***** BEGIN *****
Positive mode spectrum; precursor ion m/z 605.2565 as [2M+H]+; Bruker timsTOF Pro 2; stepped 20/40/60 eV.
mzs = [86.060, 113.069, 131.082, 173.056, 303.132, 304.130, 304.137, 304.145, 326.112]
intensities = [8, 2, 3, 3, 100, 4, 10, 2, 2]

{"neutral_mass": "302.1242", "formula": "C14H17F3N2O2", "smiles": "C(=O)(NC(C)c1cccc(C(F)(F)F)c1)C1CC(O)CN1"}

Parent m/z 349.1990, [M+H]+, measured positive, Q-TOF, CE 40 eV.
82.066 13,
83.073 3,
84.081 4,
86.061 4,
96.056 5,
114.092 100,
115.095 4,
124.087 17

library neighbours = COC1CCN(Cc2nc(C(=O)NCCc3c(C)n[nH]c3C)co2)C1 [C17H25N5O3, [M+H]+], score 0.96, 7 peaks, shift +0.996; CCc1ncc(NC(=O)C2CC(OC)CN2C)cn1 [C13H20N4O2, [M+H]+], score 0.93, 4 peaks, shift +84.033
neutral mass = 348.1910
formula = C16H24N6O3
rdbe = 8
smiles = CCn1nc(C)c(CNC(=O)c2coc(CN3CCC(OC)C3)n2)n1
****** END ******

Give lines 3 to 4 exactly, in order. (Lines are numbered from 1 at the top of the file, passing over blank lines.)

intensities = [8, 2, 3, 3, 100, 4, 10, 2, 2]

{"neutral_mass": "302.1242", "formula": "C14H17F3N2O2", "smiles": "C(=O)(NC(C)c1cccc(C(F)(F)F)c1)C1CC(O)CN1"}